Pick your materials – The same with making art on public transport, paint is probably not your best mate in this one. Well working pens, pencils, some small patels are ace to carrying around. Charcoal might be better if you’re seated for a while ut do clean up afterwards and watch the dust fall out too.
(above: art gallery cafes in Stockholm)
Making art outdoors, in “nature”:
Making art outdoors needs to be transportable – grab a few of those travel pots you use for beauty products or old film canisters and use to take small amounts of paints and solvents you’ll need for painting. Use small mint tins for chalks and pastels, try taking just your used small ones. Take sharpened pencils and pens that you definitely know work.
Pick your light – the same idea as painting in your garden, I try to avoid too heavy sunlight and find a balance in a shadowed, neutral area.
Channel your surroundings – although I paint people and cityscapes for the most part. Taking in the scenery of something natural and beautiful is also very inspiring. There are stunning valleys around Sussex and grand, emotional seascapes along the Cornish coasts. Take note of colour pallets, textures and patterns in nature, I think branching out into a different scene sometimes influences your work in ways you don’t even realise.
Stay sun safe – Take sunscreen, you’ll get burnt!
Clean up responsibly – try to resist the urge to pour your solvents or painty water into rivers, the sea or grassland if it seems convenient. Take your used liquids home, to a public toilet with a bin or pub with a bin and dispose of them there. Let’s not wreck nature as we absorb it eh?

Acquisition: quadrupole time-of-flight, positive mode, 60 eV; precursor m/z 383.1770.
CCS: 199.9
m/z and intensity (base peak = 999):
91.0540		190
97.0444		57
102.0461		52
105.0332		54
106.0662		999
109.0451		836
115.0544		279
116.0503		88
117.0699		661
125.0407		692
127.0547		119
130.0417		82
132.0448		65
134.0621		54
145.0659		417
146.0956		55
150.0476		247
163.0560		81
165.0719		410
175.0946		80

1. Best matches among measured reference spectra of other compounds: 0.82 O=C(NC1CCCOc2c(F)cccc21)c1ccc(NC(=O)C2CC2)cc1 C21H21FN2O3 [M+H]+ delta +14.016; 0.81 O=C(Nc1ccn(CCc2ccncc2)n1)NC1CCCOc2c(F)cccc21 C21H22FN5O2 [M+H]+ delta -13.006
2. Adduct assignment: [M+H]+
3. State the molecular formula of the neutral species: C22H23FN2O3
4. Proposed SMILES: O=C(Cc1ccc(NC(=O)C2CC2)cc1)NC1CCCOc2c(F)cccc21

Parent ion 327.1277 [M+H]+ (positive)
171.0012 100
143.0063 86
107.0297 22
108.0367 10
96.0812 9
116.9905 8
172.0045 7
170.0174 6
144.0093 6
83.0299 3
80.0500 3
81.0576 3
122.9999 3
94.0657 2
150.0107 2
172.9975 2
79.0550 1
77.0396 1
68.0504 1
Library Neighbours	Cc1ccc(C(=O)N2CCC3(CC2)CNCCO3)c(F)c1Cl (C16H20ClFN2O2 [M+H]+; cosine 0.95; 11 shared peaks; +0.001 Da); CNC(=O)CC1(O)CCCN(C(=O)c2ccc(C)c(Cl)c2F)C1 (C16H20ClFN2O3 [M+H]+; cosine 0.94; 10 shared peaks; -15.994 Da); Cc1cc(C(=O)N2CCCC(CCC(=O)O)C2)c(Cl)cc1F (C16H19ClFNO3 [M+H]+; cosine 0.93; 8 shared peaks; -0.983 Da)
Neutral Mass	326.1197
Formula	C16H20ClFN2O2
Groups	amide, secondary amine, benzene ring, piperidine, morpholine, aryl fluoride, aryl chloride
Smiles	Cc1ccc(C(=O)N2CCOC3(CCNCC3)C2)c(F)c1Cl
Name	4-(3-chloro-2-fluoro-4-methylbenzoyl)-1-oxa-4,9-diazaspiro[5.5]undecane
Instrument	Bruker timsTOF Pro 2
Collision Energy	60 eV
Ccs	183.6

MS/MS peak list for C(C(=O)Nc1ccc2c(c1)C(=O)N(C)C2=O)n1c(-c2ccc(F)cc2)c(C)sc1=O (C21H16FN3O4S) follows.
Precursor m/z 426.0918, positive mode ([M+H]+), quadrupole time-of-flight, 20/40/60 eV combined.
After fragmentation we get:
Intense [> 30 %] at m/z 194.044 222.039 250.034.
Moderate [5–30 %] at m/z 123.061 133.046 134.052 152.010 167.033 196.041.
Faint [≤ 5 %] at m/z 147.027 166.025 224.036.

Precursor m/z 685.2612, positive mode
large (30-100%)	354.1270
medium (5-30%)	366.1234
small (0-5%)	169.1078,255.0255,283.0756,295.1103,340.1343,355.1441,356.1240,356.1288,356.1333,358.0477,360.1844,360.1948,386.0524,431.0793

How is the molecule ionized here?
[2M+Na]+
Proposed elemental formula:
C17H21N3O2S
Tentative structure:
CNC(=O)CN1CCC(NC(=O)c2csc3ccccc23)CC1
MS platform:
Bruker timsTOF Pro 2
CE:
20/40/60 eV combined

(a trip to Iceland last September)
Making art outdoors, on public transport:
Small, neat materials – I say this is probably not the best place for paint! I would pick a few well-working materials eg: a fine liner pen, pastel and pencil. Any materials that can be put away and brought out very quickly with no fuss or odour. Choose medium to small sketchbooks too as I find the thought of carrying around big sketchbooks and loads of materials puts me off so much. The best times for sketching have been when I just happen to have a little book and pencil case to whip out and draw something.
Be swift when making art outdoors on trains, buses, in taxis etc. – I’m lucky in that my illustrative sketch work is very fast paced so a quick sketch of a few people I see and there’s enough content for a possible print. I think it’s a good exercise in quick life drawing and drawing with limited time.
Making art outdoors: Your Kit!
This watercolour art tin, super affordable and cute!
This rather tasty roll up brush kit is just a little bit special.
This metal travel tin is fascinating, I have a couple of friends who appreciates this as a gift too.
Aqua brush pens are a little bit of genius when it comes to transport.
These divine plain travel tins for soap, but fill with treasured crayons and pastels!
The pen sets at Cass Arts are great for transport too.
Where have you made artwork? I would love to hear stories of the places you’ve created artwork and how it affected your practice.